Report: Poor communication cost time, lives in Gatlinburg wildfire
The report said Gatlinburg agencies worked together heroically, but failed to grasp the scale of the threat of a blaze burning at speeds of 2,000 acres per hour
By Matt Lakin
GATLINBURG, Tenn. — Poor communication by Great Smoky Mountains National Park rangers with Gatlinburg authorities undermined the initial response to last year's deadly wildfire and cost lives, a report released Tuesday found.
"Insufficient warning by (the park) contributed to a dramatically reduced time frame to conduct needed evacuations," the outside review concluded.
Fourteen people died that night, and more than 2,500 homes and businesses suffered damage, with some burned to the foundations.
Gatlinburg agencies worked together heroically during the firestorm but failed to grasp the scale of the threat early on when faced with a blaze burning at speeds that topped 2,000 acres per hour, the review found. Miscommunication led to misunderstandings that blinded expectations and cost emergency crews precious time when every second counted.
By the time everyone involved saw the true danger, "it appears that this fire was unstoppable regardless of the number of first responders."
The review by ABS Consulting, conducted for about $100,000, examined the response by Gatlinburg and Sevier County agencies to the Nov. 28, 2016, wildfire after the flames left the park, where the fire had begun five days earlier. The findings came after more than a year of questions from residents demanding to know why the fire wasn't stopped before it reached the city and why they weren't told to evacuate sooner.
The report found local police and firefighters "performed as trained" in "heroic efforts" to save lives but weren't prepared to deal with such obstacles as an overloaded emergency communications system, repeated power failures and out-of-control flames on all fronts.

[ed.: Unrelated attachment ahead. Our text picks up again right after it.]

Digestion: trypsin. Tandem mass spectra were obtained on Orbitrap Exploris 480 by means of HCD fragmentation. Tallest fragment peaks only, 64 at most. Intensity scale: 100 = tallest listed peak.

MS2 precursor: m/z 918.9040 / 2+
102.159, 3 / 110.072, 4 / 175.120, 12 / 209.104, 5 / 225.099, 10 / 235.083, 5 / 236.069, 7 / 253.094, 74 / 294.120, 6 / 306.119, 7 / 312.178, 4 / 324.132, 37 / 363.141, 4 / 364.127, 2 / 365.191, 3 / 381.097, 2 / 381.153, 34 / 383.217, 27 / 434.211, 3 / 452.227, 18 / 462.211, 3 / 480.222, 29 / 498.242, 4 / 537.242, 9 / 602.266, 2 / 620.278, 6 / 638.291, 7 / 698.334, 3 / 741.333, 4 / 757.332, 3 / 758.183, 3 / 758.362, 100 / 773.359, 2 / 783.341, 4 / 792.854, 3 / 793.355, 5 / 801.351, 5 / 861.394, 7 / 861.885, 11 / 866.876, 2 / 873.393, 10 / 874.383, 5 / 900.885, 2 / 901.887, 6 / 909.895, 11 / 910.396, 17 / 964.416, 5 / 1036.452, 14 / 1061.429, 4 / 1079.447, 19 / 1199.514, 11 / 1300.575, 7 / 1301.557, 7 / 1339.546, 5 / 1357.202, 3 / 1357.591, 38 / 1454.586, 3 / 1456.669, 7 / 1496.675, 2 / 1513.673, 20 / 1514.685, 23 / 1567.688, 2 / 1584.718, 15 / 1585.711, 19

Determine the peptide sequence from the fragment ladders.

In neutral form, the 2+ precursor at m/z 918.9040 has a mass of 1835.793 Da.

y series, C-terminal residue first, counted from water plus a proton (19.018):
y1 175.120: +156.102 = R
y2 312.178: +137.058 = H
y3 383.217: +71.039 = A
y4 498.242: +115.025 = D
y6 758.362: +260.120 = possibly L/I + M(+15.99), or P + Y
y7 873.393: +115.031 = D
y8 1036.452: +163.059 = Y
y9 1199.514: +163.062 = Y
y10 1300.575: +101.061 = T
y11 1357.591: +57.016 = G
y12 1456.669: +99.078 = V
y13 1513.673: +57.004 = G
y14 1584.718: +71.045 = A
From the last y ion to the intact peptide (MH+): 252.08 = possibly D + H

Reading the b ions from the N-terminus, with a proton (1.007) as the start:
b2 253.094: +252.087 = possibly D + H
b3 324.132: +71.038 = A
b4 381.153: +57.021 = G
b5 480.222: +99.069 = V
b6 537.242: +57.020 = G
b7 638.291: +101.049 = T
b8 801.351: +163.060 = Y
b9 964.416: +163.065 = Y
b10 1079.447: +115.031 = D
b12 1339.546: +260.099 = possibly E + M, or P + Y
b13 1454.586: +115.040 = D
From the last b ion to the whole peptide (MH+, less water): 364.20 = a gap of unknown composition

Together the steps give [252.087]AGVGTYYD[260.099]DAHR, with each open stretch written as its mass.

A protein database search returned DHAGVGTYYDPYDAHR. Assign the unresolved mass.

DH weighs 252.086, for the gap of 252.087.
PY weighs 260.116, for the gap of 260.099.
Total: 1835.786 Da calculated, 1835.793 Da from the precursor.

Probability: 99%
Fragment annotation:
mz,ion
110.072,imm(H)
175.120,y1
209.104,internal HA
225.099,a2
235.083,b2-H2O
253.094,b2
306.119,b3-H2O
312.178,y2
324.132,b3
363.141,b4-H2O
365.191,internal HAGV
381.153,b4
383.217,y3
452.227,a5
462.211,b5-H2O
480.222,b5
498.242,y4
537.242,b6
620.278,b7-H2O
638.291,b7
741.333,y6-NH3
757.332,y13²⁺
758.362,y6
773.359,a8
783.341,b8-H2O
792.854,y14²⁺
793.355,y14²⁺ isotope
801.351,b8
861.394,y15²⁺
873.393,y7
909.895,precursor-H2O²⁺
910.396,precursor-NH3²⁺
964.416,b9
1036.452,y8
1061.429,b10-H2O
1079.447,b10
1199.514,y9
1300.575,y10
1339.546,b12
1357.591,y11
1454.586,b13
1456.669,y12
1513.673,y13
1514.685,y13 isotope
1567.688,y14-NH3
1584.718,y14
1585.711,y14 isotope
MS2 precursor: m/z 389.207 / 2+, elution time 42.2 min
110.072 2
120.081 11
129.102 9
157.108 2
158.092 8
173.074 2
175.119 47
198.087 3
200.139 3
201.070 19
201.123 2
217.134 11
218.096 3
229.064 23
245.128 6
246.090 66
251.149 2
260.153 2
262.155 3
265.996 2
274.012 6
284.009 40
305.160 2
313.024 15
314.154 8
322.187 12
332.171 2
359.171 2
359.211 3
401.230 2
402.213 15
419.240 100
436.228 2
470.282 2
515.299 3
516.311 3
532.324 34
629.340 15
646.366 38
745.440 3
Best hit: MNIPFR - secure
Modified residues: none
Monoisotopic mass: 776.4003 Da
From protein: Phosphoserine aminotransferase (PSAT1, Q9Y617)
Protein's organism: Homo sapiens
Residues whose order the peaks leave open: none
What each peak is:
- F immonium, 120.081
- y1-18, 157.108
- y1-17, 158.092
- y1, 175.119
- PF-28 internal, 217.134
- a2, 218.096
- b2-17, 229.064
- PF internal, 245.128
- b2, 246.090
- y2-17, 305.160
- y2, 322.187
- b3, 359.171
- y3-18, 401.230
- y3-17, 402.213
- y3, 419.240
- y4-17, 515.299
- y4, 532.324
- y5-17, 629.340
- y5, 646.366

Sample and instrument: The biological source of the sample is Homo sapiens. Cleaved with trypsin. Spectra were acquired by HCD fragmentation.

A lack of early notice from the park appeared to be the most critical failure, according to the report.
"All first responders, (Gatlinburg command center) personnel and field command staff were unaware of the rate at which the fire spread was occurring," the report found. "The fire was unable to be fully assessed in its entirety . ... More timely and accurate communications from the (park) personnel would have helped the city to prepare sooner for what was a catastrophic event."
Gatlinburg firefighters got no advance warning of the fire until the morning of Nov. 28, when the fire captain on duty called the park just before 11 a.m. to ask about the smoke pouring into the city. The park's fire management officer, Greg Salansky, told him everything was under control -- even as rising winds carried embers for miles toward the city below.
Moments after Salansky hung up, a maintenance crew discovered flames near the Twin Creeks Picnic Pavilion -- within a mile and a half of the Gatlinburg city limits. Within seven hours, much of the city was ablaze.
The fire began Nov. 23, 2016, when Salansky spotted smoke coming from the Chimney Tops peaks on the day before Thanksgiving at the tail end of one of the driest fire seasons. He initially chose to try to contain the fire rather than fight it, despite forecasts by the National Weather Service that warned of high winds and "critically dry" conditions.
City and county officials learned at 12:30 p.m. about the fire at Twin Creeks. Early attempts to build firebreaks focused on a single portion of the city -- Mynatt Park and surrounding neighborhoods in the southeast corner at the national park's edge -- based on recommendations from Salansky and other national park officials.